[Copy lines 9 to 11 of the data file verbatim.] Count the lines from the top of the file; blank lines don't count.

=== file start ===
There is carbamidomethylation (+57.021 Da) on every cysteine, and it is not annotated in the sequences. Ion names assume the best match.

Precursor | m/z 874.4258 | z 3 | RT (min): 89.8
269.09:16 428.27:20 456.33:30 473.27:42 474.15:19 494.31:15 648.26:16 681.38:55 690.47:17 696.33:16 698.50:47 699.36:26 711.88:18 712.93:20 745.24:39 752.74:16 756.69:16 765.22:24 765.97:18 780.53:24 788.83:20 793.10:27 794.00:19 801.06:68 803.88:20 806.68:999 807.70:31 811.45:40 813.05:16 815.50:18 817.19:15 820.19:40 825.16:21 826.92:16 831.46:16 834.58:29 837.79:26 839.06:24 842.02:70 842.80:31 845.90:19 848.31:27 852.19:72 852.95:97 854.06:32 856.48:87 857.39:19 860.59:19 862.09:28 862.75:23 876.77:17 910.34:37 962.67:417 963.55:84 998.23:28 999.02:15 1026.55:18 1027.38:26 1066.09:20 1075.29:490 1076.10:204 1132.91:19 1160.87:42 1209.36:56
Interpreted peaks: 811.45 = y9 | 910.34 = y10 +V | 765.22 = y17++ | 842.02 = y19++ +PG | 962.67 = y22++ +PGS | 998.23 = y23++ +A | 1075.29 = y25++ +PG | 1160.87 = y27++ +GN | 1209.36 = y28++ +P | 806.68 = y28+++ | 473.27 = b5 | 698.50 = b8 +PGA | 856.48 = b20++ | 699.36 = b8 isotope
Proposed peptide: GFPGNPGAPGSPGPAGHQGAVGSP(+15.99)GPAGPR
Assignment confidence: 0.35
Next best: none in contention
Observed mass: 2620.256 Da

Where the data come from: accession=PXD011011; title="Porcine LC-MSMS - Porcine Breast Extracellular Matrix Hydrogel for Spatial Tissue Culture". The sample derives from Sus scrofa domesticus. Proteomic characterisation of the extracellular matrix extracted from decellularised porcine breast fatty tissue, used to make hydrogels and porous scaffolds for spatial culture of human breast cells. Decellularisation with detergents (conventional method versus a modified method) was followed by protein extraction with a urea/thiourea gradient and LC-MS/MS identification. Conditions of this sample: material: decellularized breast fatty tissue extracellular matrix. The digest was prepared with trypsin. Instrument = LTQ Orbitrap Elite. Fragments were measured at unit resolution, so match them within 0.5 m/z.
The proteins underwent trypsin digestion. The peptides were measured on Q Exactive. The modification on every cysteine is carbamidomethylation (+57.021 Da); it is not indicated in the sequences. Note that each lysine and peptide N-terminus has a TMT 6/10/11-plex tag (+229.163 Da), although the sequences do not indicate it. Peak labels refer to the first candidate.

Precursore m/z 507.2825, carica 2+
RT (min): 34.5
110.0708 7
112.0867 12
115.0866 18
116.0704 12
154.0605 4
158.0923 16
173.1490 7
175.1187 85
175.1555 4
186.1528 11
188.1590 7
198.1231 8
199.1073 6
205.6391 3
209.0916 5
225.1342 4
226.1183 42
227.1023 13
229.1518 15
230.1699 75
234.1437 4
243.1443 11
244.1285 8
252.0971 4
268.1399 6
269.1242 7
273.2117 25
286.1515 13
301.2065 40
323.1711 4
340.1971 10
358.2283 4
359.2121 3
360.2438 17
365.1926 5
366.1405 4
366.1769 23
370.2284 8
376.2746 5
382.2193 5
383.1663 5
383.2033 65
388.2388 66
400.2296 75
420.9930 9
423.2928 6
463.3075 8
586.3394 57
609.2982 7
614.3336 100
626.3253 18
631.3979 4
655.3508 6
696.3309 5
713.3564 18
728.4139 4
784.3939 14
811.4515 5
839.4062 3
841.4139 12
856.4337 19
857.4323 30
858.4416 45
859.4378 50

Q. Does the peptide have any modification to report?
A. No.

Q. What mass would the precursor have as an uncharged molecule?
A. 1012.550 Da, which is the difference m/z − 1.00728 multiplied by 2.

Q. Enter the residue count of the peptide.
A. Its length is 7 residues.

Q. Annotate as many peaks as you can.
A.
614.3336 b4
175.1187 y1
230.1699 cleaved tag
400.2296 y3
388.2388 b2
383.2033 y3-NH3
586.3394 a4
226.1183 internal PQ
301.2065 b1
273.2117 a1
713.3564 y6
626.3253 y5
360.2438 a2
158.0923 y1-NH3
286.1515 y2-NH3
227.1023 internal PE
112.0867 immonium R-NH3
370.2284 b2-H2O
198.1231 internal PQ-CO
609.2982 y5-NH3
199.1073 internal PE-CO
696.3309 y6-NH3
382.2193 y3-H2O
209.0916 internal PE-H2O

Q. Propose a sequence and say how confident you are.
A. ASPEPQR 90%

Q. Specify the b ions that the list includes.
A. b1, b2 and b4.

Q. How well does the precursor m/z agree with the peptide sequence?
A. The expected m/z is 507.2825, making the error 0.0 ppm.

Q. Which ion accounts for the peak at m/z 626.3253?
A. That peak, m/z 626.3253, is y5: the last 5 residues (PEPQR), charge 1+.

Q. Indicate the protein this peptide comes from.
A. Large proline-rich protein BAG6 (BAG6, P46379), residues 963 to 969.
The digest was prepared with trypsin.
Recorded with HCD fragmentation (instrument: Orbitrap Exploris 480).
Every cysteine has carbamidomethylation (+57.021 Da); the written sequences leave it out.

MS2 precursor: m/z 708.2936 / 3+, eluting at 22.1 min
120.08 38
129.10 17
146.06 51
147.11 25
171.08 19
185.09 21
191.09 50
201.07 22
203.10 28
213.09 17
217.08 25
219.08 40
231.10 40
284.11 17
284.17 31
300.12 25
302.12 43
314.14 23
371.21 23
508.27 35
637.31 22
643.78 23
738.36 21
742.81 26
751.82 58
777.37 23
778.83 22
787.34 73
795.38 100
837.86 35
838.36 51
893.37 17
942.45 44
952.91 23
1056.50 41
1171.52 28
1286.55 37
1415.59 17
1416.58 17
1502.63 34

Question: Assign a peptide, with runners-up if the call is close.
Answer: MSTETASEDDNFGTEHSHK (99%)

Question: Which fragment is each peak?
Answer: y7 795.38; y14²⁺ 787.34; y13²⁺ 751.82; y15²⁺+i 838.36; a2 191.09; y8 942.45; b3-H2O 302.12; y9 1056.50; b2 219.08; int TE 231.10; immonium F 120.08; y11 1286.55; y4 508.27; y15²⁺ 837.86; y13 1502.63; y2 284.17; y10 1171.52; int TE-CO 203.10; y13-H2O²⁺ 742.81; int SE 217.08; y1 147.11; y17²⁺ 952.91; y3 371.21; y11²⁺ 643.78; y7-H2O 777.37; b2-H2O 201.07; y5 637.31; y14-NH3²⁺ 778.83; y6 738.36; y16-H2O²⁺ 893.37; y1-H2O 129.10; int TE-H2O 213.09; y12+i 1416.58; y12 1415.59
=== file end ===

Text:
Where the data come from: accession=PXD011011; title="Porcine LC-MSMS - Porcine Breast Extracellular Matrix Hydrogel for Spatial Tissue Culture". The sample derives from Sus scrofa domesticus. Proteomic characterisation of the extracellular matrix extracted from decellularised porcine breast fatty tissue, used to make hydrogels and porous scaffolds for spatial culture of human breast cells. Decellularisation with detergents (conventional method versus a modified method) was followed by protein extraction with a urea/thiourea gradient and LC-MS/MS identification. Conditions of this sample: material: decellularized breast fatty tissue extracellular matrix. The digest was prepared with trypsin. Instrument = LTQ Orbitrap Elite. Fragments were measured at unit resolution, so match them within 0.5 m/z.
The proteins underwent trypsin digestion. The peptides were measured on Q Exactive. The modification on every cysteine is carbamidomethylation (+57.021 Da); it is not indicated in the sequences. Note that each lysine and peptide N-terminus has a TMT 6/10/11-plex tag (+229.163 Da), although the sequences do not indicate it. Peak labels refer to the first candidate.

Precursore m/z 507.2825, carica 2+